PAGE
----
As recently reported on Squire Sanders’ Sixth Circuit blog, the United States Supreme Court recently held that a “ministerial exception” precluded employment discrimination claims brought by ministers against their churches in a landmark decision. Hosanna-Tabor Evangelical Lutheran Church and School v. EEOC, No. 10-553 (January 11, 2012).
In this case, the Court found that a “called teacher” fell within the ministerial exemption. The Church regarded called teachers as being led into the vocation by God. In order to become a called teacher specific academic requirements must be met, including theological study, and the teacher must receive a “call” from a congregation, which allows the teacher to receive the formal title “Minister of Religion, Commissioned.”
Previously, the Sixth Circuit recognized the ministerial exception existed, but held that the plaintiff was not a minister because her duties were identical to those of “lay teachers” who were also employed by the church.
Because appellate courts have uniformly recognized the ministerial exception for some time, the Supreme Court’s formal approval of the ministerial exception may not be that surprising. Perhaps the more interesting question in this case is this: Just who is a “minister”?
The Court refused to answer this question directly and effectively limited its holding to the specific facts of this case. The Court stated “[w]e are reluctant, however, to adopt a rigid formula for deciding when an employee qualifies as a minister. It is enough for us to conclude, in this our first case involving the ministerial exception, that the exception covers [the plaintiff], given all the circumstances of her employment.”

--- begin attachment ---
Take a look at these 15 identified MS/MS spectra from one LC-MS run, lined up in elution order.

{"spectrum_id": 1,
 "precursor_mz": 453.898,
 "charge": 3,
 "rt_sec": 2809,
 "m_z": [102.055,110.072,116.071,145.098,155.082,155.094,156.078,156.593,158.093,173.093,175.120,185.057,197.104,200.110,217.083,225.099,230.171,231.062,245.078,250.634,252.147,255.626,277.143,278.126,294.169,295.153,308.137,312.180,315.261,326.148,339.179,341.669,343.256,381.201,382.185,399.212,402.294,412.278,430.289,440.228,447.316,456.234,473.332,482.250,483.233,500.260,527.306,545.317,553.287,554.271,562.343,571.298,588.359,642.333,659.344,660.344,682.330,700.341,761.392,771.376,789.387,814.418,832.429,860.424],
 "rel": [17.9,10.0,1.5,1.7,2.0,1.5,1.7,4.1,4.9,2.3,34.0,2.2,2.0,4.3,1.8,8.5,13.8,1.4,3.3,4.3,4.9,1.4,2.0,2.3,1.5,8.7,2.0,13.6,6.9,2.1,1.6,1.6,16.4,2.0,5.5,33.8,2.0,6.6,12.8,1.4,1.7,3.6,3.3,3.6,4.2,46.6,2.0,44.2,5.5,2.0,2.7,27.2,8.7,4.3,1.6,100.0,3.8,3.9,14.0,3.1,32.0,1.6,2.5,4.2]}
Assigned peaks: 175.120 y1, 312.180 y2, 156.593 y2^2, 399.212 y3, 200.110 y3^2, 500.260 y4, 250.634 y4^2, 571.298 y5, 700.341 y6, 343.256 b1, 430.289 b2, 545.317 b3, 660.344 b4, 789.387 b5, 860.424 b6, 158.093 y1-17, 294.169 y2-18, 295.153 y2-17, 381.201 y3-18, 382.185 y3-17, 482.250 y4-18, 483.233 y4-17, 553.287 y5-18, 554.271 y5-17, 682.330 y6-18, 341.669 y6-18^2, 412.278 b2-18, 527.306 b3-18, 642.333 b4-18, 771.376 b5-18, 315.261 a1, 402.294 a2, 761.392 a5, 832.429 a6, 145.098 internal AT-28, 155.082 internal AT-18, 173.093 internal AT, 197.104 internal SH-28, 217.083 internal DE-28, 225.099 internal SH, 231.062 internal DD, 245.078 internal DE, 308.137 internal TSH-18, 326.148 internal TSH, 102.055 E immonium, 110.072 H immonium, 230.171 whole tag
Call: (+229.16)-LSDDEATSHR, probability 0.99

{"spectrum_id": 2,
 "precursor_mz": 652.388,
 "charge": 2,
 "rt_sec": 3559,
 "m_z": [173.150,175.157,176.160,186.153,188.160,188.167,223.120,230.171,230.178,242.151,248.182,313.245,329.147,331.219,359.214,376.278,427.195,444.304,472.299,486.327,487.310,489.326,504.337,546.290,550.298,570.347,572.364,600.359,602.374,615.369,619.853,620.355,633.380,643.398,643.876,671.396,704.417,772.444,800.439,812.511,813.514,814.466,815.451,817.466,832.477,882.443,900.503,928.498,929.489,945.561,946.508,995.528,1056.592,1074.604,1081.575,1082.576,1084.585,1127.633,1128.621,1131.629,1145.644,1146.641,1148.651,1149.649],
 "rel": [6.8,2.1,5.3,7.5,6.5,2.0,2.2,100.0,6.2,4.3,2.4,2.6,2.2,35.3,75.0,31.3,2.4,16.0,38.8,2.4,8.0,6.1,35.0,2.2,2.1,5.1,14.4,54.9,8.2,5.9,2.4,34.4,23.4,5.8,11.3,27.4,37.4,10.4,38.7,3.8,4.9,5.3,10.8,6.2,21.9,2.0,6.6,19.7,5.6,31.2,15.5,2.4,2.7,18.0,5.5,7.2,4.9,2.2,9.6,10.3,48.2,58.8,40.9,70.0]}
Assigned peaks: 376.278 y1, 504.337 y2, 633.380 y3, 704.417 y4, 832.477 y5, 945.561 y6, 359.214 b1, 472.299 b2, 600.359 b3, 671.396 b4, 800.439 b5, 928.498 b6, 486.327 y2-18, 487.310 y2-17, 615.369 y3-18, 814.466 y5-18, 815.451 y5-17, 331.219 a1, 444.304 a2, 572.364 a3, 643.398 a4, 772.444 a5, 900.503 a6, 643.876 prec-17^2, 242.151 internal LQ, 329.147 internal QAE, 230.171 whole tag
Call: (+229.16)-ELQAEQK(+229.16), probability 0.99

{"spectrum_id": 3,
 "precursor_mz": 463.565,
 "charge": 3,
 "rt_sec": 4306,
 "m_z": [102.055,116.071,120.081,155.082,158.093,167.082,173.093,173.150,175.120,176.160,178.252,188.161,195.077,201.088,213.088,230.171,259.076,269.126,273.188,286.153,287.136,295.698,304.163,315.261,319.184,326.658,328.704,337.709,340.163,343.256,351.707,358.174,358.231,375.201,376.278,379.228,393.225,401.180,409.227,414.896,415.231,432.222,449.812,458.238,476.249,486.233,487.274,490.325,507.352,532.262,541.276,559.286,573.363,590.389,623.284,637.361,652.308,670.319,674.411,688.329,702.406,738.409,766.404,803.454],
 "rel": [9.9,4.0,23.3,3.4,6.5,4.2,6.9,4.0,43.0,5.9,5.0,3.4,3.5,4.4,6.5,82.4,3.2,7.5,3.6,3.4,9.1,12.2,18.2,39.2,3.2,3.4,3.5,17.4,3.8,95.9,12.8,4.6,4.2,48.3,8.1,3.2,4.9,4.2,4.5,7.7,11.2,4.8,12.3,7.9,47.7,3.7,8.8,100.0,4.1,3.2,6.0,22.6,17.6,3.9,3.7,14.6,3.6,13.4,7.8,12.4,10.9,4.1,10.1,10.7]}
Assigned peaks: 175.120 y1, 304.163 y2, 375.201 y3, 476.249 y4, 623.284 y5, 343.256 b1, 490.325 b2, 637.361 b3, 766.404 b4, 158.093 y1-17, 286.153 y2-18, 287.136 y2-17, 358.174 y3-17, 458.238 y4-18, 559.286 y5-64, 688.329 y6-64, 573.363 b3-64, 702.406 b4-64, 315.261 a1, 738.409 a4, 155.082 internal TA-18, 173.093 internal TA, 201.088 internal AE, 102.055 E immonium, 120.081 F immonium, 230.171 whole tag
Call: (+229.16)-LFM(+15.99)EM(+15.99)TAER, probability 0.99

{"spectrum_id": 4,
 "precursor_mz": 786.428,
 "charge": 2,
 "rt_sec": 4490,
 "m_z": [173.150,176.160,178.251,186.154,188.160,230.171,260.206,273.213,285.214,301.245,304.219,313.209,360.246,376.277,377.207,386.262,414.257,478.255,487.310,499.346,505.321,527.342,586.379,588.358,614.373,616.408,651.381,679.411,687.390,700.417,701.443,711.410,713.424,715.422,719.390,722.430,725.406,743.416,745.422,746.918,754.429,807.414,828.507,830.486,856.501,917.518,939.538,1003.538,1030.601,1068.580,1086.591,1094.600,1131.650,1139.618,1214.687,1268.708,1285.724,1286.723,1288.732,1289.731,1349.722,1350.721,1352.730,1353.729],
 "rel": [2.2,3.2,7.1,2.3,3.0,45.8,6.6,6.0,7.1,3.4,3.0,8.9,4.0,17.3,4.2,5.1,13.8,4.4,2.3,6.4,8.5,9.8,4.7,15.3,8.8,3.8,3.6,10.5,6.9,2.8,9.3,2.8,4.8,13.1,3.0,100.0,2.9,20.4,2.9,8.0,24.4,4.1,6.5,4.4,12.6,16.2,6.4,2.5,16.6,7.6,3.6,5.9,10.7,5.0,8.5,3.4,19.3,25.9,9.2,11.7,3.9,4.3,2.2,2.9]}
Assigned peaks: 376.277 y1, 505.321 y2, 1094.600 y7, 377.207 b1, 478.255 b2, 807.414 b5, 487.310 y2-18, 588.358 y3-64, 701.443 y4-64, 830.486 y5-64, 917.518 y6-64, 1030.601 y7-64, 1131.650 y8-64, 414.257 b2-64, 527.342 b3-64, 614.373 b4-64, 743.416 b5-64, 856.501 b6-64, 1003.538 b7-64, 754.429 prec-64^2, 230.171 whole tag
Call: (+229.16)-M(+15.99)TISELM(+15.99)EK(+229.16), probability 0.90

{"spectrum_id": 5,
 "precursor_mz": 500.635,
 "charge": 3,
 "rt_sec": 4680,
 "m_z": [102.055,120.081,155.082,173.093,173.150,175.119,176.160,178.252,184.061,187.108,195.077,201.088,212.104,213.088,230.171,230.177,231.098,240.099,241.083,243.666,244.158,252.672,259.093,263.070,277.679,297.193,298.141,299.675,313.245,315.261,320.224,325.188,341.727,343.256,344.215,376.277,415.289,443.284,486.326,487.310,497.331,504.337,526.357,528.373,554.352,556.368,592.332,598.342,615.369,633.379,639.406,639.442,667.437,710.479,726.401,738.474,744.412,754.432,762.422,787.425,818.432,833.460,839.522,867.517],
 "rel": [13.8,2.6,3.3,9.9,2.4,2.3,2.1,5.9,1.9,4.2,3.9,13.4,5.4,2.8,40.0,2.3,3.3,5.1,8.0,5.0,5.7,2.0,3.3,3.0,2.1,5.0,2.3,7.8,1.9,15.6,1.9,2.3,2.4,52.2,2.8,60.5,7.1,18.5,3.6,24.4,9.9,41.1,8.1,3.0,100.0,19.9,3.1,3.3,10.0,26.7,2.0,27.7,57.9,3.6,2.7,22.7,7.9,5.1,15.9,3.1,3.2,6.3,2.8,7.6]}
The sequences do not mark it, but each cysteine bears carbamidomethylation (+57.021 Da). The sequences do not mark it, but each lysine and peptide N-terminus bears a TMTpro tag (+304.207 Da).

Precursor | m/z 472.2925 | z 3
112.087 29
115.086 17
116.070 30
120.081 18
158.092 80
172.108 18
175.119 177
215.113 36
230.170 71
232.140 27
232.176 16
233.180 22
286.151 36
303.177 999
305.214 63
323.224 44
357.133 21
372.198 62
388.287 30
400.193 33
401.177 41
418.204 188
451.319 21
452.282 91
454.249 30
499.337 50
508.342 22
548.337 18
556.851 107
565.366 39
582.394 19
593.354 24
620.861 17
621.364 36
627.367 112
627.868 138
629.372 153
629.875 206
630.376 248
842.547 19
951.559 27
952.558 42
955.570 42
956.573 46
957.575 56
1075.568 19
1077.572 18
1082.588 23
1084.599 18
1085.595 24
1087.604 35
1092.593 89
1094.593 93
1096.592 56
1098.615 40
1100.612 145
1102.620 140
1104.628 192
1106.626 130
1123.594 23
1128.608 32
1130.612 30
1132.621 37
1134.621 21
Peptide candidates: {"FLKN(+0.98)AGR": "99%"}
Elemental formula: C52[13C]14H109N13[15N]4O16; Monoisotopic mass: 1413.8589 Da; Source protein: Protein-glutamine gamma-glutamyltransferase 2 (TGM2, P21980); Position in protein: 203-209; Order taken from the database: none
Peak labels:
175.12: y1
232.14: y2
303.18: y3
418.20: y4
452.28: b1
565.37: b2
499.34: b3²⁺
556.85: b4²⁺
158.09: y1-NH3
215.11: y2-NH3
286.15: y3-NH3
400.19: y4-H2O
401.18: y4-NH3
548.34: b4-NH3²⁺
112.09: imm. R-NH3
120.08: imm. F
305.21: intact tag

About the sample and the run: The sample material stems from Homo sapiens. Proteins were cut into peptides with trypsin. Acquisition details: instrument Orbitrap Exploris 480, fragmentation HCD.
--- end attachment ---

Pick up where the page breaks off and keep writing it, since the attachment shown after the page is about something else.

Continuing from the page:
The decision, however, does take issue with three specific areas of the Sixth Circuit’s decision. Thus, these areas may provide some guidance for determining whether a specific employee is, or is not, a “minister.” First, the Supreme Court noted that the Sixth Circuit improperly failed to see the relevance in the plaintiff’s title as a commissioned minister. Second, the Court noted that the Sixth Circuit gave too much weight to the fact that lay teachers at the school performed the same duties as the plaintiff. Finally, the Court noted that the Sixth Circuit placed too much emphasis on the plaintiff’s performance of secular duties, noting that the issue presented “is not one that can be resolved by a stopwatch.”
Although the Court did not provide a clear test as to who is a minister, it does appear that the Court will likely focus on the totality of the job performed by the individual as opposed to focusing its attention on one factor. But one can presume that the employee’s title, the training or education that the employee received to attain that title, the employee’s job duties, and whether the employee is regarded as engaging in a ministry will be significant.
What is clear from this decision is that for the first time the Supreme Court has formally recognized the ministerial exception, giving religious organizations the right to select their own ministers without interference from anti-discrimination laws. As far as predicting just how far this decision will reach . . . stay tuned!